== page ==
‘Schismatic #5:’ Comic Book Review

Family reunions can be such a pain.

Have you ever just had one of those days?  You wake up early, you know your schedule, and though it seems daunting, you’ve got a plan and nothing’s gonna get in your way.  Then, a homicidal zealot who’s converted your child into a despotic leader of an ancient cult throws a wrench in the whole damn thing.  Happens to me ALL. THE. TIME.  For those of you who are saying “No..?” and “Did this guy hit his head again?” then I guess you’ll have to live vicariously through the fifth issue of Schismatic and mind your own business about this lump. (Named him Steve.)  For those of you keeping track, the fourth issue ended with the reveal that not only are Eko and Darma alive, but Eko has thrived in his captivity.  Amalia and Idris have fought through every hell they’ve met to find a new one awaiting them.

Writer Andrew Adams needs a puppy, but I think he needs to be supervised with it until he learns how to love things and not shoot them with pointed bits.  This issue is somehow one of the most heart-rending and assuredly most depressing and disturbing so far.  In the same vein as the toying of emotions that George R.R. Martin enjoys engaging in, Adams turns our emotions into a fine putty that he tosses about like some kind of...putty tosser.  There's an incredible amount to unpack in this issue story wise and has set up a finale that I can only guess at.  There's nothing I've read that gives me any clue as to where things will go from here, because the world has become very suddenly bleak.  I'm prepared for a downbeat ending, but there are still enough pieces in play that make me feel that something more than a Pyrrhic victory is possible.  I've enjoyed how he's moved the many parts of his narrative throughout the series, and I can't wait to see how he ties it all up.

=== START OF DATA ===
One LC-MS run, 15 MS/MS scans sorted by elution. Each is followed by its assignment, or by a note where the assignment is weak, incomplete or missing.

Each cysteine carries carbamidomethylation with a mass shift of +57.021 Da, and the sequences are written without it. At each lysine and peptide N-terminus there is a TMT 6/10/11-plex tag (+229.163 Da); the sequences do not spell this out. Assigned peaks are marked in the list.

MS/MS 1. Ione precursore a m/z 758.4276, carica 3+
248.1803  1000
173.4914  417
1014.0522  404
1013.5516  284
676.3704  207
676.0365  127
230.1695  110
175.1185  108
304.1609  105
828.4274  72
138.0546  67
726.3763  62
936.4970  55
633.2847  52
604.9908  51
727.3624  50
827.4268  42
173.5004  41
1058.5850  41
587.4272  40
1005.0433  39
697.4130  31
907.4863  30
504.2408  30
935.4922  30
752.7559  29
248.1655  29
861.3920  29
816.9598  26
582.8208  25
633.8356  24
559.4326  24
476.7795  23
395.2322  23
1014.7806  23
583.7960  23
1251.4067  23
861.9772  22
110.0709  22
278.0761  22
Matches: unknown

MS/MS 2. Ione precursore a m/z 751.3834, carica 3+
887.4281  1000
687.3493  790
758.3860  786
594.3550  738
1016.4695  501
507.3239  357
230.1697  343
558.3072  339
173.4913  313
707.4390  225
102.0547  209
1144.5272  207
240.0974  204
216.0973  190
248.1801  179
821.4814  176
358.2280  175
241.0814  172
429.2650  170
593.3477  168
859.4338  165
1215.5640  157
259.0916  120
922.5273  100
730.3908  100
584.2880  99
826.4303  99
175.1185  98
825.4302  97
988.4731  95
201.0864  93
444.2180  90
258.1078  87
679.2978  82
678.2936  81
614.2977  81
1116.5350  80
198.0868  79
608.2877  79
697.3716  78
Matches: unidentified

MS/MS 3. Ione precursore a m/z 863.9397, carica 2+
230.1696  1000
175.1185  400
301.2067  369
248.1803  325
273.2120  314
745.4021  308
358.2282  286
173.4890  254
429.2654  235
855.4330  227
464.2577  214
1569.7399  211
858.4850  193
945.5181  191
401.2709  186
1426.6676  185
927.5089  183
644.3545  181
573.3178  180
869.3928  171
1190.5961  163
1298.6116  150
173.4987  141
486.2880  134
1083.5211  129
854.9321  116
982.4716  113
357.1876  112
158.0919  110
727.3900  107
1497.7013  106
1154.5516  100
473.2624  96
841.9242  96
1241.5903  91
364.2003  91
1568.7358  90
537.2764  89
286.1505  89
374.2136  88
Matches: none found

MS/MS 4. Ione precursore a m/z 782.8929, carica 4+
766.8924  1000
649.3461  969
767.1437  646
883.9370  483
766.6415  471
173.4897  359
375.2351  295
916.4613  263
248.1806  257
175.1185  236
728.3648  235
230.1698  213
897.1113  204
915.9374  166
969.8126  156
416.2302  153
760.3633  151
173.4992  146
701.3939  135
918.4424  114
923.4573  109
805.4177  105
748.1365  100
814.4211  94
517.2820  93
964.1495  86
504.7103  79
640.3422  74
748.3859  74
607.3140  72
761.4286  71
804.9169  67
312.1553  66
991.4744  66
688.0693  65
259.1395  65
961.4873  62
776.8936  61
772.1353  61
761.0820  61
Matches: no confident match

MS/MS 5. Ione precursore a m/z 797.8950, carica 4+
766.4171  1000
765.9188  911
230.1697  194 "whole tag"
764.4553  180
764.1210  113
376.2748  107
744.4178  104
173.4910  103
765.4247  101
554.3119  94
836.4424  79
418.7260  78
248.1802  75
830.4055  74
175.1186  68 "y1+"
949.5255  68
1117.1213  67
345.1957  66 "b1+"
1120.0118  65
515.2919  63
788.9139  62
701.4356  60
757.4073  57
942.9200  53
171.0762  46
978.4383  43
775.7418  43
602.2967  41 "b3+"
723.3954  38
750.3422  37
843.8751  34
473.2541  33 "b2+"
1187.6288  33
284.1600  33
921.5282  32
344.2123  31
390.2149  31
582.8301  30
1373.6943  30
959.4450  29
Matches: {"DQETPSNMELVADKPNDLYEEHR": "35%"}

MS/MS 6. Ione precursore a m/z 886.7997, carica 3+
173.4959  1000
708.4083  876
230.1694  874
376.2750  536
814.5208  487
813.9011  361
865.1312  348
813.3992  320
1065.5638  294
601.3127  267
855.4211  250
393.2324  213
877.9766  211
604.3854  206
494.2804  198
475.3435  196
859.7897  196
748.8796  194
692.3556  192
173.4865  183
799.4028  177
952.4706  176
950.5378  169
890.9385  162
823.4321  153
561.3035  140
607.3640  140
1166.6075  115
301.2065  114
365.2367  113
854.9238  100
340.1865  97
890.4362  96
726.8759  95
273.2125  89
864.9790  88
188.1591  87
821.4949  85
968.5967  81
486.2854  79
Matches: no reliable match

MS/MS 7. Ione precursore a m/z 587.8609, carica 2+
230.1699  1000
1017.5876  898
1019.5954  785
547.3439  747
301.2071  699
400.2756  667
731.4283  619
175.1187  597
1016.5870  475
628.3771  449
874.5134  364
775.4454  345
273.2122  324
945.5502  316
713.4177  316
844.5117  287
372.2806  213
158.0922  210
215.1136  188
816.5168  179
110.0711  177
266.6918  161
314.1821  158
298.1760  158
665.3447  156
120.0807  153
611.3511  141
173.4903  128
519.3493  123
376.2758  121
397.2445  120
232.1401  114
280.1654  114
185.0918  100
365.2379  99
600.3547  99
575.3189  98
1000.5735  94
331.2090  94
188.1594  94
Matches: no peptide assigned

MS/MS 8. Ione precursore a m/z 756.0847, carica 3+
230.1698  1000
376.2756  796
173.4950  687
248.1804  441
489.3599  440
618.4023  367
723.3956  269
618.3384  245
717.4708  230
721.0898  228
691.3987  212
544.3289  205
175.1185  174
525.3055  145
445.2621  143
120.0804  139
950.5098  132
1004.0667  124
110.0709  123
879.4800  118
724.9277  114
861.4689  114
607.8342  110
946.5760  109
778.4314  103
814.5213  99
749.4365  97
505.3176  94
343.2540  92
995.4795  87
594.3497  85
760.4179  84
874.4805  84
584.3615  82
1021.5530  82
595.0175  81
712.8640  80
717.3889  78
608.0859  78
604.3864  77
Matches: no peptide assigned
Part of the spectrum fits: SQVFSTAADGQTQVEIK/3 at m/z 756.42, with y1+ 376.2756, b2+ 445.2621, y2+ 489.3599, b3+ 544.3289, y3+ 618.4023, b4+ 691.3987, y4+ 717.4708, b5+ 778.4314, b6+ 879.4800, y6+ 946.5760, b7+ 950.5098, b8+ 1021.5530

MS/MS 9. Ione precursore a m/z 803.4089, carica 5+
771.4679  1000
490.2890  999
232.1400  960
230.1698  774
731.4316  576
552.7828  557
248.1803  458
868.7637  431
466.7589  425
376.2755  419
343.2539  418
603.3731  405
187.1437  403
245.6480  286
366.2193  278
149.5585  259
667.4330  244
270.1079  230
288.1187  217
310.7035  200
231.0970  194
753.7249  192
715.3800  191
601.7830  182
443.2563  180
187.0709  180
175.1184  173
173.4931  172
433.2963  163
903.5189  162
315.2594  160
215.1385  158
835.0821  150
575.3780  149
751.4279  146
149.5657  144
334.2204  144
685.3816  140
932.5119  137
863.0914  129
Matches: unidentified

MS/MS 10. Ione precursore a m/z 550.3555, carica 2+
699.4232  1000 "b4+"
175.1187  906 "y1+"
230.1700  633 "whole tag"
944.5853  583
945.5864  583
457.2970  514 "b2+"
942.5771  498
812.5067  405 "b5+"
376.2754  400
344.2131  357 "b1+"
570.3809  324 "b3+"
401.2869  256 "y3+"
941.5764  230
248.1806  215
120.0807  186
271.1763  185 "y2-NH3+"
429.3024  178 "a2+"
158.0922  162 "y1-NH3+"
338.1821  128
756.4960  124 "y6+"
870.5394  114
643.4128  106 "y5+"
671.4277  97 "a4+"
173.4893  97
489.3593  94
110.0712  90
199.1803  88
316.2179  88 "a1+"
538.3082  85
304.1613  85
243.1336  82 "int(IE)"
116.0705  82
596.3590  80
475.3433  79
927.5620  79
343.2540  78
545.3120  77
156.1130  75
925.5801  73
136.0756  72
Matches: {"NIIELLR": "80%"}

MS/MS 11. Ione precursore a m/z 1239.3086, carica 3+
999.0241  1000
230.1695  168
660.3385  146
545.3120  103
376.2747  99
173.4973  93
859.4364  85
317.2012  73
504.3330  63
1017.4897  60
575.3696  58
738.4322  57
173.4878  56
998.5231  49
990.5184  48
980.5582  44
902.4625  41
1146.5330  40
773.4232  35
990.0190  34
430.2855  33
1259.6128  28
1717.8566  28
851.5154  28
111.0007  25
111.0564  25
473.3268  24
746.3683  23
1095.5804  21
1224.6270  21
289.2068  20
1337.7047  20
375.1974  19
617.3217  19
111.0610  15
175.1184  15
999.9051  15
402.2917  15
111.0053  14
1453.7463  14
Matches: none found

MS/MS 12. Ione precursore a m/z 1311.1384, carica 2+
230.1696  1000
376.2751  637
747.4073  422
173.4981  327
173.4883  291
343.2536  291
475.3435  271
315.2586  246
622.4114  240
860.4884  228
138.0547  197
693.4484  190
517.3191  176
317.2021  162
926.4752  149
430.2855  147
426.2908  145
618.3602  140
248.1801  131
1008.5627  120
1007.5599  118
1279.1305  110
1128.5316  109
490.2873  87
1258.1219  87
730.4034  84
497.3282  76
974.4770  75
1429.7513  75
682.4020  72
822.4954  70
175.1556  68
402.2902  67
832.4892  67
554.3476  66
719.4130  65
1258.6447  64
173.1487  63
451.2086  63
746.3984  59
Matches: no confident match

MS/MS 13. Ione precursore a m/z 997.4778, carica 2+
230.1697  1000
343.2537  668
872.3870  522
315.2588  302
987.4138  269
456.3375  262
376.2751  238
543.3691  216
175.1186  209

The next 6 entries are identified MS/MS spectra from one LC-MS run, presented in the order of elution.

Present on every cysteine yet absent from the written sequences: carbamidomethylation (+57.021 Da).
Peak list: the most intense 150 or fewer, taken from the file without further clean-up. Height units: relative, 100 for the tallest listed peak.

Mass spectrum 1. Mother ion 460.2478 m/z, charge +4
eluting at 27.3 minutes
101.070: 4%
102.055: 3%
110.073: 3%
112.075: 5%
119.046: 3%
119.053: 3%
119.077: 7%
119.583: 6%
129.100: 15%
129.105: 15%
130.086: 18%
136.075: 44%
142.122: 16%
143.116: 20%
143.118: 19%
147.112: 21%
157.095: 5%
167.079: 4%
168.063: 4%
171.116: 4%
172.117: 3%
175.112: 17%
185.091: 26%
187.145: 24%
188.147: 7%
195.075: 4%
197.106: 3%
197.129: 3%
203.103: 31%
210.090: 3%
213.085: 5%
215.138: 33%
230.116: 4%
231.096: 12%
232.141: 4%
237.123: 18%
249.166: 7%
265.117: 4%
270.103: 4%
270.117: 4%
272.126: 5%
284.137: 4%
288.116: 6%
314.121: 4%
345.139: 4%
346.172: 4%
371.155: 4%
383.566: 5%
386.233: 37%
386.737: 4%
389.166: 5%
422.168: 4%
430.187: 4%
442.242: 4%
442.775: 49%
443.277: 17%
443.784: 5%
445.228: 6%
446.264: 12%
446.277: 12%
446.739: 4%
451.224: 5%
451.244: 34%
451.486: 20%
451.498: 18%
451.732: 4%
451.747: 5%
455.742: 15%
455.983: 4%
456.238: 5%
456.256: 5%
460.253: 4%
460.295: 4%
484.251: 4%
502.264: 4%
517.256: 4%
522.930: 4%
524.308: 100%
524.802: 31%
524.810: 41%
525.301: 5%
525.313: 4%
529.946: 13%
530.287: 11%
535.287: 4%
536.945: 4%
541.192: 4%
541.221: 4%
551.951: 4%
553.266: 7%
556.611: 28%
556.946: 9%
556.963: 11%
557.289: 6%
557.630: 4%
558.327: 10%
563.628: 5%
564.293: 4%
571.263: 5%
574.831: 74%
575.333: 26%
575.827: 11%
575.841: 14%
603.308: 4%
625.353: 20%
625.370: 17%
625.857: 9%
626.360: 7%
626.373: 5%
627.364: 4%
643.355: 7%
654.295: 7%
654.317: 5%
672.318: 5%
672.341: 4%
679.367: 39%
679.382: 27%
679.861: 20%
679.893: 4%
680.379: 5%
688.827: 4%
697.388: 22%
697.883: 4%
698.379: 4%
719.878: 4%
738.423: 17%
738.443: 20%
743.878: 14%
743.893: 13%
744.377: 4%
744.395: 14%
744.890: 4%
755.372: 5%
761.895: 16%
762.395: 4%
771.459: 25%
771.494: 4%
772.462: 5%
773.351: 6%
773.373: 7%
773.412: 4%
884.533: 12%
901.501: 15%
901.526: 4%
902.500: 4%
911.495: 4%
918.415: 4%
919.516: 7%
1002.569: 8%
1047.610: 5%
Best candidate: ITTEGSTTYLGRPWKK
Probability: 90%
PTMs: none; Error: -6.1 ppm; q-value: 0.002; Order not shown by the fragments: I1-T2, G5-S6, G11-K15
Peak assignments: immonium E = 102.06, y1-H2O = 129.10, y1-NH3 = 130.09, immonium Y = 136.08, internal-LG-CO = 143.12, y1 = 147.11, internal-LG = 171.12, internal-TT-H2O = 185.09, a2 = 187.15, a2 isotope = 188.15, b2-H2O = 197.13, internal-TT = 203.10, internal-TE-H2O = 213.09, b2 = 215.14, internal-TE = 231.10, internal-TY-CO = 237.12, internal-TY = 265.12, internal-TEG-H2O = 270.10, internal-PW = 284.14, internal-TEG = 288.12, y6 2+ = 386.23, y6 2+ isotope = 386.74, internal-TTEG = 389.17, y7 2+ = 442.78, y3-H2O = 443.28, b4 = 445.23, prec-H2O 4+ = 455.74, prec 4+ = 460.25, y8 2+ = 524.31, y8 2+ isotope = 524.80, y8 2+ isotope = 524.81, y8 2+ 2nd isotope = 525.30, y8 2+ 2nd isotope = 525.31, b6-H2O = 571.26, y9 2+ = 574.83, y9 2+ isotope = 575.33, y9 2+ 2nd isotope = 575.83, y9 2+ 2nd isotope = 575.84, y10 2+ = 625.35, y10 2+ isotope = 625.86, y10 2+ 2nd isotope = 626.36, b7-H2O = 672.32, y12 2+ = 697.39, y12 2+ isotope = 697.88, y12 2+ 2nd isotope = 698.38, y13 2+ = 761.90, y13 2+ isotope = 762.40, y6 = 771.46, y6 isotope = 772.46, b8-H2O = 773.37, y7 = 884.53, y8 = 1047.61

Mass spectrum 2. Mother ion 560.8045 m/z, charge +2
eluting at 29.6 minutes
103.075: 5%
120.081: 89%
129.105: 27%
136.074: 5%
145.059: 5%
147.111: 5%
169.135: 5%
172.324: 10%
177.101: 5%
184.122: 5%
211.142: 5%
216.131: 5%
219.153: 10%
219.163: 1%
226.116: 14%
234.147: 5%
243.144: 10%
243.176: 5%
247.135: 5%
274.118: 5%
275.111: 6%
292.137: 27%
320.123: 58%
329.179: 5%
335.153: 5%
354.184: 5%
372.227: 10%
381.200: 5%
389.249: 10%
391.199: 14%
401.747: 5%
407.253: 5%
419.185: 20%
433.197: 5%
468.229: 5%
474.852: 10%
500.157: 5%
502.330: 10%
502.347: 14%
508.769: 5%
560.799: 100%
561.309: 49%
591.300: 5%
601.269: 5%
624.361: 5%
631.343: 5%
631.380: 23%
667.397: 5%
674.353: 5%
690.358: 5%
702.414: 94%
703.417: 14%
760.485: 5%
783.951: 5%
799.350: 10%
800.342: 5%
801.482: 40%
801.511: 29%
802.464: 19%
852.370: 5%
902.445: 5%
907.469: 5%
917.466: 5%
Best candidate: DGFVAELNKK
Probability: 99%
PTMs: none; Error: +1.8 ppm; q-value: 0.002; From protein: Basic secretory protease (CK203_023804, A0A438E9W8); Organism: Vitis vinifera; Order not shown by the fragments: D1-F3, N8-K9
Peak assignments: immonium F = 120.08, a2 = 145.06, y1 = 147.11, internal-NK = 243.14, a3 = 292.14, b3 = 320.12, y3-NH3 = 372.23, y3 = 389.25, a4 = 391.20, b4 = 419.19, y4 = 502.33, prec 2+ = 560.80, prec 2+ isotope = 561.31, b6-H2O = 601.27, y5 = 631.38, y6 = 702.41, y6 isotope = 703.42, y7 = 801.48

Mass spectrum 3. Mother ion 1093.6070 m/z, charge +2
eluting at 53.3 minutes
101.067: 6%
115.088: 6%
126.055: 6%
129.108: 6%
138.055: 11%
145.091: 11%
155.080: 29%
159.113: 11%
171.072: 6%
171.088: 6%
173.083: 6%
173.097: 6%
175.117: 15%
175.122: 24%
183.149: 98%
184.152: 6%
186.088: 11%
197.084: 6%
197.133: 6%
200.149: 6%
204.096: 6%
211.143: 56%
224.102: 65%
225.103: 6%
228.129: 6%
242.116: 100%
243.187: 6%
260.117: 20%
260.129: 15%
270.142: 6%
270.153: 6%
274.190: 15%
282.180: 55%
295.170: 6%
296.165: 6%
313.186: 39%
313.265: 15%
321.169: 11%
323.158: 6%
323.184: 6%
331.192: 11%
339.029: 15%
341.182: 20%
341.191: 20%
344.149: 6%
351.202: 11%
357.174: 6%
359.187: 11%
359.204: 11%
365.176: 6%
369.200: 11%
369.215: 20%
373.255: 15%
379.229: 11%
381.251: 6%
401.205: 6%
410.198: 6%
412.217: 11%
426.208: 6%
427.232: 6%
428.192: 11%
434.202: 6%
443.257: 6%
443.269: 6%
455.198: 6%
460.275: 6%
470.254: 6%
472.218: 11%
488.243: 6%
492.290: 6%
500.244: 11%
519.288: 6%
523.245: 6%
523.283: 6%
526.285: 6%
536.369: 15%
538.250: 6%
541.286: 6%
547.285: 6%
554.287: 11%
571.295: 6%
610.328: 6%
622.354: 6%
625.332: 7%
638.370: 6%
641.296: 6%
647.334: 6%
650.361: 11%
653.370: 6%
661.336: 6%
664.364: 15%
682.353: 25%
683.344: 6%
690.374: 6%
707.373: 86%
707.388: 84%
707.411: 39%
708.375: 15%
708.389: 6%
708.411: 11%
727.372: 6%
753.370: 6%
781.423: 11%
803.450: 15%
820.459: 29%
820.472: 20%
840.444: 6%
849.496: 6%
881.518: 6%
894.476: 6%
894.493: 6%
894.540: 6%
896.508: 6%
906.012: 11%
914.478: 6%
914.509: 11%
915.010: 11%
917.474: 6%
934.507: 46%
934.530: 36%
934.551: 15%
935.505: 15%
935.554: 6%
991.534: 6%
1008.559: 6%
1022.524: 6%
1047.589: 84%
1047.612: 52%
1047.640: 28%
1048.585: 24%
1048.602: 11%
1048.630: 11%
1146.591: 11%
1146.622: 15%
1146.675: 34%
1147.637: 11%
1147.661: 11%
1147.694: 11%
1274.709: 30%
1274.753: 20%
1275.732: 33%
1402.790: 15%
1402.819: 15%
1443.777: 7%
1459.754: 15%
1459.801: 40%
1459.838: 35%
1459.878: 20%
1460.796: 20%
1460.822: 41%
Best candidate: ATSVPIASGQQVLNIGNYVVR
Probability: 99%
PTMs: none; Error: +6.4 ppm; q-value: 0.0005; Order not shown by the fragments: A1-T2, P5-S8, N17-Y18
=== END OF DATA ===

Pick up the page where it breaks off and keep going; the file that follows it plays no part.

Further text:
Rachel Briner has such an arresting style; there's a pacing that she adds to the story by holding your attention, slowing your progress, and, at the same time, increasing the tension of every moment.  The stakes she bestows upon this book are magnificent. There's no uninteresting moment to behold; even the parts that in other works would be interstitial filler have a vibrancy and life that are often saved for the most outlandish splash pages.  I love the section in the back of the issues where we get to see her thumbnail previews, and the suggestion of how she uses color is awesome.  I find Jarra hard to look at; she's at once captivating and repulsive all through the use of the colors that make her difficult to read.  I think it's a heck of an accomplishment for any artist to make something so disconcerting so absolutely entrancing.  Also, a huge applause for her Rocky Horror Picture Show-inspired reveal. It's a thing of beauty.

This series is a spectacular meandering down the path to hell, and it's one that I can't get enough of.  I've never been a huge fan of Lovecraftian horror, if only for the fact that I never found the allure of it.  This team has given me a huge insight into that world and why people find it so captivating.  These two can change your mind on what you like; they're great ambassadors of thought.  Ain't that right, Steve?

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Last modified on Wednesday, 09 August 2017 14:16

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